Jo Glanville

Jo Glanville is the editor of Looking for an Enemy: Eight Essays on Antisemitism (Short Books). It will be published in the US by Norton in August 2022.

From The Blog
17 October 2023

It is the Palestinians who are stateless now. Hamas’s terrorism has caused devastating damage and death, but it does not have a military arsenal and infrastructure to compare with Israel’s – which is currently being deployed against Gaza – or such powerful allies.

From The Blog
23 March 2023

Since Gary Lineker compared the way the British government talks about asylum seekers to the antisemitic language of the Nazis in the 1930s, guardians of Holocaust history have been lining up to criticise anyone who dares to make such comparisons. Last Sunday, the actor Tracy-Ann Oberman asked people to ‘stop using … false comparables’. But why can’t we make comparisons? Like Oberman, or the people in whose name she’s speaking, I have family who were murdered in the Holocaust, though I don’t think it’s necessary to be connected with the history to speak up in this argument.

From The Blog
18 July 2022

In Berlin last month I went to the Museum der Dinge in Kreuzberg. The museum of things tells the history of the Werkbund, an early 20th-century movement to bring aesthetic values to mass production. The small space is filled with wooden cabinets displaying every household object imaginable: crockery, furniture, glasses, knick-knacks. It’s an absorbing exhibition that gives you a sense of acquisitive discovery, like rooting around in someone else’s cupboards. Halfway through there’s a cabinet partially obscured with text, asking the visitor: ‘How should the swastika symbol be handled within the exhibitions of a museum? Should it be displayed? Or not?’ The cabinet also carries the text of the German criminal code that forbids the distribution of Nazi propaganda, punishable by three years’ imprisonment or a fine.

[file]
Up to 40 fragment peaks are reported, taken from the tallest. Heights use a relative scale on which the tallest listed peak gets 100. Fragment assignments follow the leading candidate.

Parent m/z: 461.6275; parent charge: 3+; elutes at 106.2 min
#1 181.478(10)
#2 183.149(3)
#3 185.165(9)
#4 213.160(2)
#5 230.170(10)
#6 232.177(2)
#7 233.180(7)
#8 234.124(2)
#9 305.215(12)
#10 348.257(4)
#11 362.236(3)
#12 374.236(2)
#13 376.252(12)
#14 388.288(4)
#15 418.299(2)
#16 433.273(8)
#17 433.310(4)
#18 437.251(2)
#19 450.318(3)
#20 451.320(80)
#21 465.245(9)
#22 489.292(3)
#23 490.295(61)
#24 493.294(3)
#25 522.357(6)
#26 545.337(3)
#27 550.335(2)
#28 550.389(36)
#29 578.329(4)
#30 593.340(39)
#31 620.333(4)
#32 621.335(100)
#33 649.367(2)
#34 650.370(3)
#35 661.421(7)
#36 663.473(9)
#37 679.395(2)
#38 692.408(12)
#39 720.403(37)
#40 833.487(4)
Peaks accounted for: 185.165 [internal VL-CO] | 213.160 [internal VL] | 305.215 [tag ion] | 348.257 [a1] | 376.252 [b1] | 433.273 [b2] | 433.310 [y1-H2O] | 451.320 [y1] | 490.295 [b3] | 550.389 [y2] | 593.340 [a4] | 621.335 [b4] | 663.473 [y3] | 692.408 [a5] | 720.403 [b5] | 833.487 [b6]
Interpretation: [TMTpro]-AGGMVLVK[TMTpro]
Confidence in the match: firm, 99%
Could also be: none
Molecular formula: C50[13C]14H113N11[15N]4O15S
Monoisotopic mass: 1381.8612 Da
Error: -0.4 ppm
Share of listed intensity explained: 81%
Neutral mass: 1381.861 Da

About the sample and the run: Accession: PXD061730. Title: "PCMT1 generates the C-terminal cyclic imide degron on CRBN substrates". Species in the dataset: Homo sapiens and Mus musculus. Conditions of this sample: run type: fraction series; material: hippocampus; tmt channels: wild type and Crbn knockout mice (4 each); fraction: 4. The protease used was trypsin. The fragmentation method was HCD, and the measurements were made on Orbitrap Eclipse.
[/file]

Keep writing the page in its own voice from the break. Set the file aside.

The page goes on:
From The Blog
10 November 2021

When the Royal Court published an apology at the weekend for giving a Jewish name to an unscrupulous billionaire in a play, it was greeted with some derision. The theatre said the ‘mistake’ was a result of ‘unconscious bias’. But how could the name Hershel Fink not be instantly identifiable as Jewish? (There’s a Jewish joke that begins: ‘My name’s Fink, whaddya think?’) And why did it not occur to anyone that associating Jews with power, money and unprincipled behaviour is one of the oldest antisemitic clichés in the book?

From The Blog
5 December 2020

De Montfort University students’ union is calling for a name change, to rid the institution of its association with Simon de Montfort (c.1205-65), the sixth earl of Leicester, leader of the barons’ revolt against Henry III and a key figure in the prehistory of parliamentary democracy. He also happened to be a hater of Jews (antisemitism wouldn’t exist as a term for another six hundred years) who expelled the Jewish community from Leicester. His supporters assaulted and murdered Jews across the country.

Read anywhere with the London Review of Books app, available now from the App Store for Apple devices, Google Play for Android devices and Amazon for your Kindle Fire.

Sign up to our newsletter

For highlights from the latest issue, our archive and the blog, as well as news, events and exclusive promotions.

Newsletter Preferences